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WSAV Meteorologist and Armstrong Professor Lee Haywood Talks Hurricane Matthew


Lauren Ashley, Staff Writer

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Pictured: WSAV Meteorologist and Armstrong professor Lee Haywood

How does a hurricane form?

Hurricanes are essentially heat engines. They form because of warm water combined with a disturbance, which, as it strengthens, goes into a depression stage and then becomes a tropical storm if the winds reach 39 miles per hour. If the winds reach 74 miles per hour, it becomes a hurricane. You have to have low pressure, you have to have warm water and you have to have the right environmental conditions to get a hurricane.

Did Hurricane Matthew make landfall in Savannah, and what category was it when it reached the Lowcountry?

It did not make landfall in our local area. It made landfall in Charleston County, so it passed by just barely to our east. When I say just barely, it was literally 20 to 25 miles east of Tybee Island. It was at that point, I believe, a very strong category two hurricane. I believe the winds were about 110 sustained at that point, but gusts, right in the center, around what we call the eyewall, were 120-125.

The strongest peak wind at Tybee Island reached 96 miles per hour. The peak wind gust at the international airport in Savannah was 71 knots. That is 81 miles per hour. That kind of gives you a feel from one part of the county to the other what we were dealing with.

[Fort Pulaski] had a storm surge that registered between seven to eight feet. That storm surge is the rise of the ocean and then it comes on shore as the hurricane approaches.

[Hunter Army Airfield] had 17-and-a-half inches of rain from Matthew. That’s some pretty impressive stuff for Chatham County.

Why did some areas of campus have multiple trees fall, but in other areas, it was completely fine?

There were isolated tornadoes associated with Matthew. A matter of fact, a couple of warnings came out for Chatham County, which means that there were rotations within the squalls, so there could have been some isolated tornadic damage within the hurricane streaks of damage. There are some areas that just have more trees that are in the latter stages of their lives. If you’ve taken care of the trees—the trees that are dead, you get ‘em down—it doesn’t look like the damage is quite as extensive.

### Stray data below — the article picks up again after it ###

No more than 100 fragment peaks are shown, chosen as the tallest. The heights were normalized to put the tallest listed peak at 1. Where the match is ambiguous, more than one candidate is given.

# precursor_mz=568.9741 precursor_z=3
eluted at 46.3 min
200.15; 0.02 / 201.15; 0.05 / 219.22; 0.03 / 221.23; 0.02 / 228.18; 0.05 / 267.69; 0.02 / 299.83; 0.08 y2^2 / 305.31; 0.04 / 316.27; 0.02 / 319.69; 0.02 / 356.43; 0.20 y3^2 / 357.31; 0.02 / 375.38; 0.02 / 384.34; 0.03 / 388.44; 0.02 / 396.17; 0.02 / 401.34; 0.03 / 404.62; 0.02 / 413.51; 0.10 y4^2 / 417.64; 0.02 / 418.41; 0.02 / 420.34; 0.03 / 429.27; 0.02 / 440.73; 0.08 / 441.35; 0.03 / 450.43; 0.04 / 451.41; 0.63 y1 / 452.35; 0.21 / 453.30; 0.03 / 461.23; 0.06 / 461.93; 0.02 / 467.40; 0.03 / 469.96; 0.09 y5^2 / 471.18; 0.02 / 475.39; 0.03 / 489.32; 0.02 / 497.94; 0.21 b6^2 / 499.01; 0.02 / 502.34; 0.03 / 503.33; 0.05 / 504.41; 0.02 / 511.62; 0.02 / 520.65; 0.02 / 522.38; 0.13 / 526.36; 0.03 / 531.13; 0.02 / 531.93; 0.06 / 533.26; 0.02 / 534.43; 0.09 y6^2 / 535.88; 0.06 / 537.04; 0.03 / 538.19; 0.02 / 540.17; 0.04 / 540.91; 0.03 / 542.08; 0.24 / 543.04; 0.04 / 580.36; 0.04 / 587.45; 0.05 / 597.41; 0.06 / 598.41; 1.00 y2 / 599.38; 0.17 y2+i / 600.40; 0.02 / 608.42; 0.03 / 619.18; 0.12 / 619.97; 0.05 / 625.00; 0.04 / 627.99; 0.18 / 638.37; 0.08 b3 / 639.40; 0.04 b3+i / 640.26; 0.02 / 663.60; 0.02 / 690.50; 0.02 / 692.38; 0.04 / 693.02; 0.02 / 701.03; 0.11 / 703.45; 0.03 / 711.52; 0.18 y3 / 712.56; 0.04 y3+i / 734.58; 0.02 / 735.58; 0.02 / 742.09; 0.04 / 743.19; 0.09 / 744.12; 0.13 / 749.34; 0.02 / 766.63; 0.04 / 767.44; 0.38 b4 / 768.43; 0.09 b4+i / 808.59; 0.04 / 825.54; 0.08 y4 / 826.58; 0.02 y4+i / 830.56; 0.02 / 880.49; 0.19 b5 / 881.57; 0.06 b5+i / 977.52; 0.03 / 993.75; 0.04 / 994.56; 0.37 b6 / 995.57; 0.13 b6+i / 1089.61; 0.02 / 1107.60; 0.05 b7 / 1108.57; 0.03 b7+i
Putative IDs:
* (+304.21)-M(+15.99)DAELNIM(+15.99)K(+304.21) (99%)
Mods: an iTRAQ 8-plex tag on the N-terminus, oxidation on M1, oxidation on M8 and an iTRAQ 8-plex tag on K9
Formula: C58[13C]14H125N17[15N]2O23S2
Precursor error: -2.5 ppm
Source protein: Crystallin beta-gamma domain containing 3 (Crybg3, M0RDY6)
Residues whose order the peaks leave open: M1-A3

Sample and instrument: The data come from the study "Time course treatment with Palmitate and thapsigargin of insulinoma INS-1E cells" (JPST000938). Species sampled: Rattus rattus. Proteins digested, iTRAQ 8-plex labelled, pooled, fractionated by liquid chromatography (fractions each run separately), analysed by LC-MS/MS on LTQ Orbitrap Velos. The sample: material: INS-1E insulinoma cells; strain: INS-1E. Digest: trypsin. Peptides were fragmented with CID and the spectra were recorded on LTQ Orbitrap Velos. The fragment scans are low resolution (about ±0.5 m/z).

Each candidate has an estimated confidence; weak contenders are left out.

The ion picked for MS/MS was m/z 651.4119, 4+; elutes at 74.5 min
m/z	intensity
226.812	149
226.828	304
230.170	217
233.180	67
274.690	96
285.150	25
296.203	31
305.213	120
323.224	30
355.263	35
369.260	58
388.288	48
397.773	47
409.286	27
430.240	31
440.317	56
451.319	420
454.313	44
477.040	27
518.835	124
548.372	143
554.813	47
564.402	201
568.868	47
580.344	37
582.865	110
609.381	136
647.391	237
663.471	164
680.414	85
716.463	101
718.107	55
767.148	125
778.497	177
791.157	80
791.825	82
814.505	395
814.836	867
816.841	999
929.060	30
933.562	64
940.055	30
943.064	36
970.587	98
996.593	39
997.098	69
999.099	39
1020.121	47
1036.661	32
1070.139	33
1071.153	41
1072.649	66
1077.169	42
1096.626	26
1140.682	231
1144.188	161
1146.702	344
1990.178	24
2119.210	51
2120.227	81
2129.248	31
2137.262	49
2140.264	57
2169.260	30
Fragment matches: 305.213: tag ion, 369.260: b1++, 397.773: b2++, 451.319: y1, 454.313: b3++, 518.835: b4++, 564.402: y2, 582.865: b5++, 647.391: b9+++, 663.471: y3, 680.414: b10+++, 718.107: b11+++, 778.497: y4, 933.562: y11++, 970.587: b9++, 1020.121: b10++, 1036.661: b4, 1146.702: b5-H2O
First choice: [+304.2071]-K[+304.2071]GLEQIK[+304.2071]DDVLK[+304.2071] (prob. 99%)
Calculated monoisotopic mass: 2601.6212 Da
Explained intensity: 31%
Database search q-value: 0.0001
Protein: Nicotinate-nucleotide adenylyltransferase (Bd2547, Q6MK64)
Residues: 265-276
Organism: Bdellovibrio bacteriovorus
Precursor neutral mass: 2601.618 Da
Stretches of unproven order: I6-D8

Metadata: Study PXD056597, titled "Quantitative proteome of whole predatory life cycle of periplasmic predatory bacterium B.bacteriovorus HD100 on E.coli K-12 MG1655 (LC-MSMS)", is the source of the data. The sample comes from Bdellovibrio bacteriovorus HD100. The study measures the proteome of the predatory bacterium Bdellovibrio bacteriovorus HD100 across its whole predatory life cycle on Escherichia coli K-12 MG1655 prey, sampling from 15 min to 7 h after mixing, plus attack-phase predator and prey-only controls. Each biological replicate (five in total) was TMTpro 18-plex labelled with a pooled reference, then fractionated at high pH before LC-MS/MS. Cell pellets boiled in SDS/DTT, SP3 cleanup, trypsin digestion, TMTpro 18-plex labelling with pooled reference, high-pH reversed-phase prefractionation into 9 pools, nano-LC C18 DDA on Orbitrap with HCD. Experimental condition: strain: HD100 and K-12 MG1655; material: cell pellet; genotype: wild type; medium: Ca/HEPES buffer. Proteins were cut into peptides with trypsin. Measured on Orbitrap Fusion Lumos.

[There were] 135,000 customers without power in Chatham County at one point Saturday morning after the storm. There were half-a-million total power outages in Georgia and South Carolina. Over 20 percent of the power outages in the two-state region were in Chatham County. This storm significantly affected a highly populated area.

When was the last time Savannah experienced a hurricane like Matthew?

It’s been 37 years. This year our luck ran out. This is the worst impact of a hurricane since 1979 in Savannah, but to clarify, Matthew did not make landfall. David, which was the ’79 hurricane, did.

How has our area avoided hurricanes for so long?

The Savannah Bight. It’s the idea that Savannah is further in. It’s the furthest west of any coastline on the eastern seaboard. You’ve got this little tucked in area, so the hurricane has a longer chance to turn before it makes landfall. That’s really the main reason.

A second idea is, what we call, the point of recurvature. At 30 degree[s] latitude, storms tend to begin to feel the westerlies. The westerlies tend to pick the storms up and start to turn north and then eventually northeast. Our latitude’s about 31.5. We’re just above that point of recurvature.

The third is just the position of the Bermuda high pressure. It sits out over the ocean in the western Atlantic so storms tend to bend around it and go north. That typical position is far enough east so that the storms will pass north of a particular place between Bermuda and Cape Hatteras.

What is the biggest misconception people have about hurricanes?

For the Savannah area, I think the biggest misconception, which I think was corrected with Matthew, is that storms always turn and miss us. It is a misconception because we go for long periods of time without them in the Savannah area, and I think Matthew was a wake-up call for a lot of people.

What do you hope people take away from the whole experience of Hurricane Matthew?

We do get them. They could happen any particular year. And to be prepared each hurricane season for the possibility that hurricane conditions can move in and can alter your life

If people want to learn more about hurricanes, where can they get quality, yet understandable information?

The National Hurricane Center webpage (www.nhc.noaa.gov). That provides hurricane information on current storms and then you can also find things to prepare yourself—plans and kits and ideas for those kinds of things.

Do you have anything that you would like to say to the readers of The Inkwell?

Count your blessings if you didn’t get hit too hard. Be prepared for the next storm whenever it might happen. Preparation’s the key.

About The Inkwell (1045 Articles)
A compelling news source at Armstrong State University since 1935.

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